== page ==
Zoo S01E10 Recap: "Emotional Contagion"

The most concerning thing about last night's "Zoo" is not the lack of plot (there's plenty more to explore with this concept) but an undeniable lack of storytelling creativity. The episode begins in media res, as our heroes are, in true slasher horror fashion, parading around an empty zoo wearing frightening animal masks. It's kind of like "The Strangers" combined with "You're Next," two films I haven't seen because I'm terrified of silent killers wearing disturbing headwear, except this time the culprits are not killing living things, they're freeing them…despite overwhelming evidence that once these creatures are free, they may very well kill the ones responsible for their escape. If intentional, the somewhat snarky take on today's activists was enjoyable, in the sense that those so invested in their inexplicable cause are blind to the consequences of their "noble" acts.

The problem with it though, was that we started things out the exact same way just a few weeks ago while the group was bear-hunting in Paris. To be fair, it's not the most clichéd way to begin a narrative, but I felt like that opening scene just left a bad taste in my mouth. It seems the creative team behind this series believes that they'll need to really catch your attention at the episode's start with some wild and weird predicament, because a more natural, albeit slow roll that aims to catch the audience up on some of the more tedious subplots would certainly lead more viewers to wander over to other channels. That may have some truth to it, but that's all on the writers and directors to find the confidence with their material to portray it in an engaging fashion. I'd still argue they have, but there's some work to be done.

Furthermore, this wild little scene we're thrown into doesn't even seem that unrealistic for our main characters to find themselves doing. It's dangerous and a little ill-advised, but so are 95% of the other things they've done to date. Personally, I'd be more surprised to find the five enjoying a nice dinner out on the town or like, sleeping for once. Because I'm pretty sure they'd be averaging about 3 hours a night amidst all the air travel and prolonged time spent literally running from authorities.

Anyway, introducing a new wildcard to the mix, i.e. a character who can be counted on to do something completely unprovoked at any time in order to lurch the narrative forward, makes sense, especially since we've just sort of forgotten already about the time Mitch almost very nearly gave away the Mother Cell. Maybe his cohorts in crime here haven't forgotten so easily, but you wouldn't think otherwise based on their current interactions. Nothing can change, nor have the characters changed all that much over the course of 10 full episodes. Mitch is still the sarcastic, grating know-it-all, and the rest of the group still seems to hold him in a higher regard because of his intelligence.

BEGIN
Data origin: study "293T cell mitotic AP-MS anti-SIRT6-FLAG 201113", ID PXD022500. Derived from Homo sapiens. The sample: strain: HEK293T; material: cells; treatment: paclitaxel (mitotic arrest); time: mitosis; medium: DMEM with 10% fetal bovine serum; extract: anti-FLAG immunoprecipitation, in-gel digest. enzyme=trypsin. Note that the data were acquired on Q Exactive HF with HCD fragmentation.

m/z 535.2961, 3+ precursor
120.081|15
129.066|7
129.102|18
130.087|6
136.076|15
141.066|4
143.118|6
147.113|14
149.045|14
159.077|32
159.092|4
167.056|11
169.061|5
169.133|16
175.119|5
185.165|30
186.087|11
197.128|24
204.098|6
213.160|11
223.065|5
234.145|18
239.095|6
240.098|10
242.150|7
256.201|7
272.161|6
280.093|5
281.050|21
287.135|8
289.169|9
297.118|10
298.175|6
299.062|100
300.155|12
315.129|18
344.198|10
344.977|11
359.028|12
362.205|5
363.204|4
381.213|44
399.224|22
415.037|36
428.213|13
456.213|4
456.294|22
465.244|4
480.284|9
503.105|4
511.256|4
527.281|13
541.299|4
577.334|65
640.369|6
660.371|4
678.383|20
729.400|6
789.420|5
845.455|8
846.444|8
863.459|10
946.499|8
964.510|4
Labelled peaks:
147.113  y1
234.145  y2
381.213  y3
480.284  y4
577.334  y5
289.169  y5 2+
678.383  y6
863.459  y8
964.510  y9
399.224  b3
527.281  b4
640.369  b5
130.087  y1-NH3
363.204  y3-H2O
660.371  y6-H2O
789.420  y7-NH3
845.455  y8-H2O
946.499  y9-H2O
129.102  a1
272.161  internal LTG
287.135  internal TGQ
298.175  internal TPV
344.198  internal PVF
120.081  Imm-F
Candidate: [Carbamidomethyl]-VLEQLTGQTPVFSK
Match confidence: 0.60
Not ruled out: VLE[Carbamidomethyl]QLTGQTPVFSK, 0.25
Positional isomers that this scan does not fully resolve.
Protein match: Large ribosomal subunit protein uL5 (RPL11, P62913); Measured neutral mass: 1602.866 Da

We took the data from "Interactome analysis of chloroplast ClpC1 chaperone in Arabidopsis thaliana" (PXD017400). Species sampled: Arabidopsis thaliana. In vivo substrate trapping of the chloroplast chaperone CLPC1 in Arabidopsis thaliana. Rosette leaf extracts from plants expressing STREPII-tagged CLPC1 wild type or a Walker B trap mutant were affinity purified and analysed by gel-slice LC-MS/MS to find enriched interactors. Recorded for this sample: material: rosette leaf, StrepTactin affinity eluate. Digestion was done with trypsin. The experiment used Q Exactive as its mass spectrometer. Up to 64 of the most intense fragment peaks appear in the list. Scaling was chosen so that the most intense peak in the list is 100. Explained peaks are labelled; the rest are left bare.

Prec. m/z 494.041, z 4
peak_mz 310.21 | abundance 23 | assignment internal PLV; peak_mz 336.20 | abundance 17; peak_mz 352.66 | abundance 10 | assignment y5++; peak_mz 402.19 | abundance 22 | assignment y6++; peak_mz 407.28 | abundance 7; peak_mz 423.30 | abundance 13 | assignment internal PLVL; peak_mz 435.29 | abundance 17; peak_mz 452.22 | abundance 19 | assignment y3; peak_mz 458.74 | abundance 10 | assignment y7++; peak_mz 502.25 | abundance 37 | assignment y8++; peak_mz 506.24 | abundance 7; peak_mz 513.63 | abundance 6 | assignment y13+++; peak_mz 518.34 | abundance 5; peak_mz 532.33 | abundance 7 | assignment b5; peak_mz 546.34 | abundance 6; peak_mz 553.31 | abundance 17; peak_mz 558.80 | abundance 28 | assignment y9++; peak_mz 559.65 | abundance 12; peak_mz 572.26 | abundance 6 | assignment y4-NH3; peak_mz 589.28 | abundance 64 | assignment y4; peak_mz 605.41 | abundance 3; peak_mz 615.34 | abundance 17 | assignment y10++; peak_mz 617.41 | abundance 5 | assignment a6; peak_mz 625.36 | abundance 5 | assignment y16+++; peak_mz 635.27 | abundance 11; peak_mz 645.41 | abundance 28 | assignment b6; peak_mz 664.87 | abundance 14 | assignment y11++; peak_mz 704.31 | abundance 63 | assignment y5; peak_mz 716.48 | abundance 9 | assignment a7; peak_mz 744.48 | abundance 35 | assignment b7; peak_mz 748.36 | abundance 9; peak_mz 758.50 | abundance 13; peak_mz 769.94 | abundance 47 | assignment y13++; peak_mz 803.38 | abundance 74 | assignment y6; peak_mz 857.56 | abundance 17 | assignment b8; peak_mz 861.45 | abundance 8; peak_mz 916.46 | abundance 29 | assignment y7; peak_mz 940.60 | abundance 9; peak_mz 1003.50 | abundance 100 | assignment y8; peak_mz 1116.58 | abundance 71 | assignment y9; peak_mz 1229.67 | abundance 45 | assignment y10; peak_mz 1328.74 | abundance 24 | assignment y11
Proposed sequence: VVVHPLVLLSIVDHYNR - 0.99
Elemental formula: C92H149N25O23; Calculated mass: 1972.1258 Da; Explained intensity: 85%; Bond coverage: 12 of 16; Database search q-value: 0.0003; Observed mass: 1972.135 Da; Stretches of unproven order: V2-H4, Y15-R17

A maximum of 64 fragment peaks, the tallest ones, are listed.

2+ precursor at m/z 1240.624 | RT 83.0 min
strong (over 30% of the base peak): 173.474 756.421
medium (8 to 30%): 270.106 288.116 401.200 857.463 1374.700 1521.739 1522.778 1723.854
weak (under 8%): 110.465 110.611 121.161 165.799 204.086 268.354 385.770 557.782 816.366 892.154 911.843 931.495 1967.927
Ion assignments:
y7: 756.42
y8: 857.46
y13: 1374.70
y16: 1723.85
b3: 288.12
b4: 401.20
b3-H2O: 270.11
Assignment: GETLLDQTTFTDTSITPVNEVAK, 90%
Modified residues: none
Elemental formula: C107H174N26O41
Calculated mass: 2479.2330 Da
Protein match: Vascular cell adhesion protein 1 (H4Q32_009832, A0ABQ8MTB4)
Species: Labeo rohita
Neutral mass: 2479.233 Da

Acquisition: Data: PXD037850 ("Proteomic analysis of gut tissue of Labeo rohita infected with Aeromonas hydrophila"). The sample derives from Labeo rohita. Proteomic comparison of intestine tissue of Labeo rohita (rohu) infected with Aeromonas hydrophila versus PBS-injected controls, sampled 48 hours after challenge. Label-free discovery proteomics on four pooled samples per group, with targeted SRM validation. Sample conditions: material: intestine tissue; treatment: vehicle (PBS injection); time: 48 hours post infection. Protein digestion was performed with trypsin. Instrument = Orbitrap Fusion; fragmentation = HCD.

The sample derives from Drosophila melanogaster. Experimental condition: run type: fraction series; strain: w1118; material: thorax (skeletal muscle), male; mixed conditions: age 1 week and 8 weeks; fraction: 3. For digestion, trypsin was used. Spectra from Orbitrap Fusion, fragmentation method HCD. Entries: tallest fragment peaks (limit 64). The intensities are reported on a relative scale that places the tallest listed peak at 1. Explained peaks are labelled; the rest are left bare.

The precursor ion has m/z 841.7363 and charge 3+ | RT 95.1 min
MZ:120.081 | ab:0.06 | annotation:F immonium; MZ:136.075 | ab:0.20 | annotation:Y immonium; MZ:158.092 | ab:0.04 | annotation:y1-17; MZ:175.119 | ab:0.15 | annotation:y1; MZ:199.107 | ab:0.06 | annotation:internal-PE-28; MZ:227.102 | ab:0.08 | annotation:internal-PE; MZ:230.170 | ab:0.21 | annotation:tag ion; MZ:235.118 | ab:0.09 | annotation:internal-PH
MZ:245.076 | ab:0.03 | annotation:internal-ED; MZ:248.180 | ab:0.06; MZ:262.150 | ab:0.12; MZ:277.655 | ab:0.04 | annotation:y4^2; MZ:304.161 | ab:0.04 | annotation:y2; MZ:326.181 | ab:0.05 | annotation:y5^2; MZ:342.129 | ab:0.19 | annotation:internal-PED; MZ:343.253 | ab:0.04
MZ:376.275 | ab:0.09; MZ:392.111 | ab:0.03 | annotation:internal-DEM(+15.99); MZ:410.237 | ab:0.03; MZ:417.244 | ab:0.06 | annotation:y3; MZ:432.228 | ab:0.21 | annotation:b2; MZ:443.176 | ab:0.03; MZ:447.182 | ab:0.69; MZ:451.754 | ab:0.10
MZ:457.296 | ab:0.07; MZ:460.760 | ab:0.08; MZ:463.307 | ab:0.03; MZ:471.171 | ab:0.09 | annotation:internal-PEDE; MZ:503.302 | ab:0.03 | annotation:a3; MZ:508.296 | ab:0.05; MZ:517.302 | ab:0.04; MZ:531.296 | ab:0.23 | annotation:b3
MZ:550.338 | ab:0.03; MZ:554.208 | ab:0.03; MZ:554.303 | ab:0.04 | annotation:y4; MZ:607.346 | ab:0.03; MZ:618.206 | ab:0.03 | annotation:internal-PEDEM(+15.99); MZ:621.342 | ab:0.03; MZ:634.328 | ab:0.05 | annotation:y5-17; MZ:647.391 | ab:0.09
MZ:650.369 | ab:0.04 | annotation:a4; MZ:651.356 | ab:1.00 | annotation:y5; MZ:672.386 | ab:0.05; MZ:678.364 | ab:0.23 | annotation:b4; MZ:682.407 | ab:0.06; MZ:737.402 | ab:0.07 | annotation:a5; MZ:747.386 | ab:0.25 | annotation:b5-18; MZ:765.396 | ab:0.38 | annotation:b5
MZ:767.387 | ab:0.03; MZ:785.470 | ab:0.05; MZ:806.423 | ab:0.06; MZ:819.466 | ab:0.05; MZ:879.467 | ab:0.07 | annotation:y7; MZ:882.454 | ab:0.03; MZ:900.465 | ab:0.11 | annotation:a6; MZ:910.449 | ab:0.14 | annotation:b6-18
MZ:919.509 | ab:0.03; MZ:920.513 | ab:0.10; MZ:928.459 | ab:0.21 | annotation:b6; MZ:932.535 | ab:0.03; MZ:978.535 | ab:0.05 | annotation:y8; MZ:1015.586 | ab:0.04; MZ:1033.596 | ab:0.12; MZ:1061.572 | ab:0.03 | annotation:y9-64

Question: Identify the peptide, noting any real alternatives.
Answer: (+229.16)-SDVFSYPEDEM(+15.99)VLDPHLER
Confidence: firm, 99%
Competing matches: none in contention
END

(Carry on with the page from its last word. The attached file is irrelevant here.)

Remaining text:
I think I just may be growing tired of his shtick. As I've said before, he seems destined to be the one responsible for saving the world in just a few short weeks here. I just hope it doesn't do too much to inflate his ego.

Some Other Notes:

• A Chloe and Jackson romance was inevitable, I'm just glad they got the first part of it out of the way here, rather than building some grand finale around it when it was all too predictable in the first place. Plus, I doubt many other couples today get to say that their first kiss was in the back of a truck full of escaped zoo animals, many of which are more than capable of breaking free of their cages. It's probably hard work to stay attractive in that setting, only because I cannot help but imagine the smell.

• I'd really be curious about how the animals in this series are brought to life, in terms of just how much is CGI vs. how many are the real deals walking around on the set. If many are in fact flanked by animal trainers are a daily basis all for the sake of this silly show, that's pretty impressive.

• I'd also like to take a moment to appreciate the fact that for a show titled "Zoo," the story finally took place in a zoo. Yes, when everything else is the mess that it is, I enjoy the little moments like this.

Line of the Night:


Abraham: "He's not my friend."